In response, DraftKings filed with the District Court in the District of Massachusetts to bar Hermalyn from working at Fanatics. While Judge Julia Kobick did reject this, DraftKings wasn't done, and it placed a temporary order banning Hermalyn from utilising trade secrets, soliciting customers or employees. 

The injunction points out that since Fanatics launched its sportsbook in 2021, over 180 DraftKings employees have applied to work for the company.

In response to this action, Hermalyn claimed DraftKings has a history of “aggressively” smearing the reputation of people to “instill fear” if they try to leave the company. 

According to the court documents, “Rather than develop credible evidence, DraftKings liberally distorts reality and resorts to unnecessary character assassination of its former employee.

“They are fabrications designed to malign and destroy the reputation of a senior employee who had the audacity to seek out a better opportunity.”

Fontainebleau vs Wynn 

If you’ve caught on to the running theme so far, you’re not going to be surprised about what this last case is about. 

By comparison, the UK does not see as much litigation as the US does. Naturally, there are B2B cases across history, but the two biggest examples of UK litigation are actually between bettors and casinos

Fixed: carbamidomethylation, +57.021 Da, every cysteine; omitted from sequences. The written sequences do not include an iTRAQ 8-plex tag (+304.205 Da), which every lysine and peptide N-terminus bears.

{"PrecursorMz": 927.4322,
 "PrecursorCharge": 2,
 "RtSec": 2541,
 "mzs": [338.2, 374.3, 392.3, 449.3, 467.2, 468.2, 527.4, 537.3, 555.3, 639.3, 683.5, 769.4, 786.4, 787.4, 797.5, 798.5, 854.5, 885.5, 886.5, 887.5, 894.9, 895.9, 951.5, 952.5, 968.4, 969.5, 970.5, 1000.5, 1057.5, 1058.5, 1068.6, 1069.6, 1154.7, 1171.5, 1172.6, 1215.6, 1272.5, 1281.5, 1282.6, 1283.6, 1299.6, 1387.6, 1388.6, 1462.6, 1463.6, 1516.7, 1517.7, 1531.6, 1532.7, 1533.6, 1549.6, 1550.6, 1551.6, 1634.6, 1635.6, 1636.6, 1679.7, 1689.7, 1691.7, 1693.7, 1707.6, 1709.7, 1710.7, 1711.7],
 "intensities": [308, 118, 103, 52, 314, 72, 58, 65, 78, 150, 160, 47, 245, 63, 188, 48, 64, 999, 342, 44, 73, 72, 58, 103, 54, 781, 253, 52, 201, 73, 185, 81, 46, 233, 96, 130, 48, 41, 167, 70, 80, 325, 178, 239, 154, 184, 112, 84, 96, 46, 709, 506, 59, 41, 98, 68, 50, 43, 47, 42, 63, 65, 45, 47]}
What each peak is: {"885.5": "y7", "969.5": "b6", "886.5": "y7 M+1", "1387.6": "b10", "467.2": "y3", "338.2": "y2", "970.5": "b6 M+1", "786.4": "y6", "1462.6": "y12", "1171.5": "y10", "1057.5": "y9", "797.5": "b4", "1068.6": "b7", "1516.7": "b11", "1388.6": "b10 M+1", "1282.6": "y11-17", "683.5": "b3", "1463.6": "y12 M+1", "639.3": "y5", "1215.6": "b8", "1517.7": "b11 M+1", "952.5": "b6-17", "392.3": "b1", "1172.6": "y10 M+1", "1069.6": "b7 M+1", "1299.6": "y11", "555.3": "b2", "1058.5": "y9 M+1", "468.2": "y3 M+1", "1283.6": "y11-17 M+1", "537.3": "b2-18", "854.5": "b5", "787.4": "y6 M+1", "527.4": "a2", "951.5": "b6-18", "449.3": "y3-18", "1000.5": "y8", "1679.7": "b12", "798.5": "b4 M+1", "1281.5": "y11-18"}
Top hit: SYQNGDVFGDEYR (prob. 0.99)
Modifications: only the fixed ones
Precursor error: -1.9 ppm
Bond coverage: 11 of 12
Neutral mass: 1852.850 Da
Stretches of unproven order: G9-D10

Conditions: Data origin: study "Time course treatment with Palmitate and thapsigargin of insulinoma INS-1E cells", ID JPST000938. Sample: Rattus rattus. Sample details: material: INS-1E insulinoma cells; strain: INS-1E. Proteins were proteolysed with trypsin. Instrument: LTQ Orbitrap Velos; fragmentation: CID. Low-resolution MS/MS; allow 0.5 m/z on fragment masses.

According to Wynn Resorts, the newly opened casino resort Fontainebleau induced its employees to breach non-compete clauses. In return, Fontainebleau submitted a counterclaim to the Clark County District Court, denying any allegations of employee poaching and accusing Wynn of using bullying tactics.

In a statement, Wynn Resorts said: “The facts of our original claim against Fontainebleau are clear: Fontainebleau induced Wynn employees to breach their lawful employment contracts. We believe Fontainebleau engaged in that practice because we believe they lack the ability to develop, and based upon numerous recent news reports, to retain talent. 

“They cannot solve these widely reported problems by encouraging employees to break the lawful employment contracts they have negotiated with other employers. We strongly objected to that behaviour because it is clearly unethical, and we shall soon find out if a court believes it is also unlawful.”

This has been in response to several executives, who moved from Wynn Resorts to Fontainebleau once the latter had opened.

Wynn Resorts continued: “Fontainebleau counterclaim, filled with fictitious accusations, was clearly designed to incite social media chatter and is devoid of answers to our original claim.”

However, Fontainebleau insists that the employees were not poached, instead leaving on their own due to dissatisfaction with Wynn Resorts. 

As part of the counterclaim by Fontainbleau, the operator explains that several executive members of staff stayed at Wynn during the last stages of Fontainbleau’s construction. During this time, these executives got to meet staff who were currently working for Wynn, all while Wynn Resorts “were more than happy to take significant revenues – exceeding seven figures – from Fontainebleau’s team” while they were staying at the property.